Making a Habit of Oysters & Invasives for a Fertile Earth

Aw shucks.

“Salted ham.”

MGFD Miami’s chef de cuisine Bradley Herron and I were at the salad station last night, breaking into something a little more delicate than cured Palmetto Creek Hereford hindquarter. The kind folks at Island Creek Oyster sent Wellfleet samples for us to try, after I had met the owner of ICOB, the eponymous Boston restaurant and bar, on a visit last month for my brother’s college graduation.

Ok Brad was doing the shucking, but as I slurped one down, quickly nodded in agreement.  Salted ham it was!  That and butter.  “On the finish,” he added.  An oyster after our own pork-loving hearts, unlike the sweet and creamy Kumos, big bellied Kusshis, or clean, crisp Beau Soleils usually on the menu.

Wellfleet Harbor has been considered the home of one of the world’s great oyster beds for generations, dating back to when Samuel Champlain explored Cape Cod’s waters in 1605.  By the beginning of the 1800s, the native oyster population was nearly depleted from overfishing for eating and construction, disease and environmental factors.  What happened next is something we would be wise to learn from, closer to home.  Its tradition of acquaculture began when young oysters were shipped in from Chesapeake Bay because the same species of eastern oyster, Crassostrea virginica, native to both places. The oysters were fattened and flavored in Wellfleet Harbor and then sold to the lucrative Boston market. Cultivating oysters has been an evolving and enduring part of Wellfleet’s economic life ever since.  Look for these Wellfleets to hit this Sunday’s Brunch menu and try the cured meat of the oyster world.  You’ll get a dose of history and a lesson in habitat management, too.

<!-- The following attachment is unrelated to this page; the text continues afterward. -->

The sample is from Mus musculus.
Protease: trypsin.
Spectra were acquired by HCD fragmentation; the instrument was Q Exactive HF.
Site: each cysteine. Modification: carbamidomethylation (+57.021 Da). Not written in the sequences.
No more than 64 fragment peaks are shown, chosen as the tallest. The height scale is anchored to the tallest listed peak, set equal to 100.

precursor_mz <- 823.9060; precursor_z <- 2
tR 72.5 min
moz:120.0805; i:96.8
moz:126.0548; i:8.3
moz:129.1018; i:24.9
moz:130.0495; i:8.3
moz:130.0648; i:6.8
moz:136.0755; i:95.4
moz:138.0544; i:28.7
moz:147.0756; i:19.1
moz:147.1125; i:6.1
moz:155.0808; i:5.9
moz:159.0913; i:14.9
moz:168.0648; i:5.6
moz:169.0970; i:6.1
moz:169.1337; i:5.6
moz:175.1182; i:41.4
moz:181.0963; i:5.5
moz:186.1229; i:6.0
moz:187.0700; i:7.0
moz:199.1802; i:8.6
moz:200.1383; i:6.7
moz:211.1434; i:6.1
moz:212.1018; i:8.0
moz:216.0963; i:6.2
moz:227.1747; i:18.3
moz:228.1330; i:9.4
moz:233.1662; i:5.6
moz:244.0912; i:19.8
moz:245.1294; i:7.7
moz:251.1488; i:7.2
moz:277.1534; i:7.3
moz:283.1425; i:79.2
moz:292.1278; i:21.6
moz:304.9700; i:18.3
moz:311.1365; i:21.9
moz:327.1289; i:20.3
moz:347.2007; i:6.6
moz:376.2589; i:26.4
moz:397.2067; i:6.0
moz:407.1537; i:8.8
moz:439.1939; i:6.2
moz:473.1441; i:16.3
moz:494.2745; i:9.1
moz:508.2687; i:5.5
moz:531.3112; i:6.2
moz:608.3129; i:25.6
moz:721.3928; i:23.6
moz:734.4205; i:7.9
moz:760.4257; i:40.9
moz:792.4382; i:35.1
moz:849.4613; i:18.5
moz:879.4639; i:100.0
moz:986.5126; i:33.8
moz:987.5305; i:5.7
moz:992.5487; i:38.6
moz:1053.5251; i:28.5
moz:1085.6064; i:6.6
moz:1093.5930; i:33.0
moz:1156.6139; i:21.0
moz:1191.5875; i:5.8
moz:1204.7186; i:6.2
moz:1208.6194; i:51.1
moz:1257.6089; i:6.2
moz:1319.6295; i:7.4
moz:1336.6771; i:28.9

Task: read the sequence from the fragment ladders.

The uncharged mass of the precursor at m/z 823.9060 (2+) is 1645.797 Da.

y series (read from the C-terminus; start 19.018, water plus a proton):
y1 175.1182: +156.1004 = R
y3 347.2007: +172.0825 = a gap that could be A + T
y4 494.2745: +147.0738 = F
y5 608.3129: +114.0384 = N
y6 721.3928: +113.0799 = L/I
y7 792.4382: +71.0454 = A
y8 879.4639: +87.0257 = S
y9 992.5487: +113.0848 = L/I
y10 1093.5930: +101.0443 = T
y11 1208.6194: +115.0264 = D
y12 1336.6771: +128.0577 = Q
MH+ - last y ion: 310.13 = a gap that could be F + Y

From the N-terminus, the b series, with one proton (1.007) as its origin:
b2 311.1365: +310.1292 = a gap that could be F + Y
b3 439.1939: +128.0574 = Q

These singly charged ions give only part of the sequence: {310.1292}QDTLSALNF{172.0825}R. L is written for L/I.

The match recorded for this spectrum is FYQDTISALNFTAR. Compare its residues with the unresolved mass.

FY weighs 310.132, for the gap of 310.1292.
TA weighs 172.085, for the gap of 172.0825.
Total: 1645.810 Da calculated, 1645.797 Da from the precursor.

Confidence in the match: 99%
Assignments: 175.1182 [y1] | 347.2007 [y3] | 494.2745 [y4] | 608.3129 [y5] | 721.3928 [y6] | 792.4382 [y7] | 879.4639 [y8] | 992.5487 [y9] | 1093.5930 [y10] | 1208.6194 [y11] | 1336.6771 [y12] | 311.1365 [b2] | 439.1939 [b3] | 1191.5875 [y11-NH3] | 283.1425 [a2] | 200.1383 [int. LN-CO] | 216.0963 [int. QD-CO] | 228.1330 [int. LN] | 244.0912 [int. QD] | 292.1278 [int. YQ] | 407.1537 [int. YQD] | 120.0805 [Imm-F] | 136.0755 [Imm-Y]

On Saturday, Brad is taking matters in his own hands down south and helping to raise awareness for Florida’s own habitat management issues, with meat notes of a more wild kind.

Invasive species are one of many factors putting our local environment at risk and the great news is that some are edible and delicious, in the right hands of course!  Brad’s joining chefs Timon Baloo of Sugarcane Raw Bar & Grill in Midtown and Todd Erickson of Haven on South Beach to cook at Fertile Earth Foundation’s UnderGROUND Miami event at Villa 221 in Wynwood on Saturday.  Yesterday I caught him filling wild boar sausages and pickling cherries, and can’t wait to try them along with the other chefs’ creations.   Each must prepare three dishes using snakehead and lionfish, Burmese python, and wild boar.

VIP tickets to the event get access to the three chefs’ delicacies, so if you don’t want to fork out the $150 per person to attend, the organizers are giving away a pair of tickets to one of its e-newsletter subscribers!  You have until 12:00 noon tomorrow Friday to email and request to be on the email list if you aren’t already on it.   A winner will be randomly selected from those signed-up, and notified by 5:00 p.m.  A pair of General Admission tickets  ($20 each) will also be given away to 5 lucky winners who LIKE the foundation on Facebook (you also have until 12:00 noon tomorrow to do that.)  There is no limit to the number of likes and those who have liked them in the past are in the running.  Phew! Let’s eat already!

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